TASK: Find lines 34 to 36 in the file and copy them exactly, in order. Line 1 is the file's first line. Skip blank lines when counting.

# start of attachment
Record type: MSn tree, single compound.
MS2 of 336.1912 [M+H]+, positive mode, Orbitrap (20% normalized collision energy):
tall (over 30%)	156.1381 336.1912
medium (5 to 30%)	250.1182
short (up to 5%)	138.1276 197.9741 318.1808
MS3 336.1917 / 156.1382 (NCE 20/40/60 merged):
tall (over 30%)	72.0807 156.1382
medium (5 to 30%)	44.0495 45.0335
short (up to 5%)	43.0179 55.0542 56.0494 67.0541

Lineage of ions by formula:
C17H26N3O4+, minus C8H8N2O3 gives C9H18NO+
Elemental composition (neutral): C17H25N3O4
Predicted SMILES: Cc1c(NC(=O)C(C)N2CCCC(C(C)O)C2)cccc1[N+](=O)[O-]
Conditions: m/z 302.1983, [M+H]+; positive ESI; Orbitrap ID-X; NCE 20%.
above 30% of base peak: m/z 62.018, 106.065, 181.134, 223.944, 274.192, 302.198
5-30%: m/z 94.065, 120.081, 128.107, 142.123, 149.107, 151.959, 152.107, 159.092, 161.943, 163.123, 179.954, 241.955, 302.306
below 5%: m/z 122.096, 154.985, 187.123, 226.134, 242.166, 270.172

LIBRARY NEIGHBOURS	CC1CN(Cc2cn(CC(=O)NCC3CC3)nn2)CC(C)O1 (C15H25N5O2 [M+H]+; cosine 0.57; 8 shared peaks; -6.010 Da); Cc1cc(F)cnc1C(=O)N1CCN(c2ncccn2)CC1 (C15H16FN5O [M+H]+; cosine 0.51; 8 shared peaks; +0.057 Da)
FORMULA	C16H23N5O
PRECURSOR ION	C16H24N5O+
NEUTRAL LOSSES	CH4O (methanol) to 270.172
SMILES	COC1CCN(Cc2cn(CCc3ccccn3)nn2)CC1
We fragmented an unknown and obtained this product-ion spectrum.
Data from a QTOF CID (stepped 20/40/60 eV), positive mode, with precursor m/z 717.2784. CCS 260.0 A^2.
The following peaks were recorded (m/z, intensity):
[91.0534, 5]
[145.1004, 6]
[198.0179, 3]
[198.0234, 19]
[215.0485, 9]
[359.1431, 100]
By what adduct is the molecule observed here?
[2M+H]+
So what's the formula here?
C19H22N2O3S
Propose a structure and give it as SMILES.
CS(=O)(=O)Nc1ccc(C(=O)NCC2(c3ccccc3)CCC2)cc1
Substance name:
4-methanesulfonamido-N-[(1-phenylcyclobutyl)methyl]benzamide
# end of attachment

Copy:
So what's the formula here?
C19H22N2O3S
Propose a structure and give it as SMILES.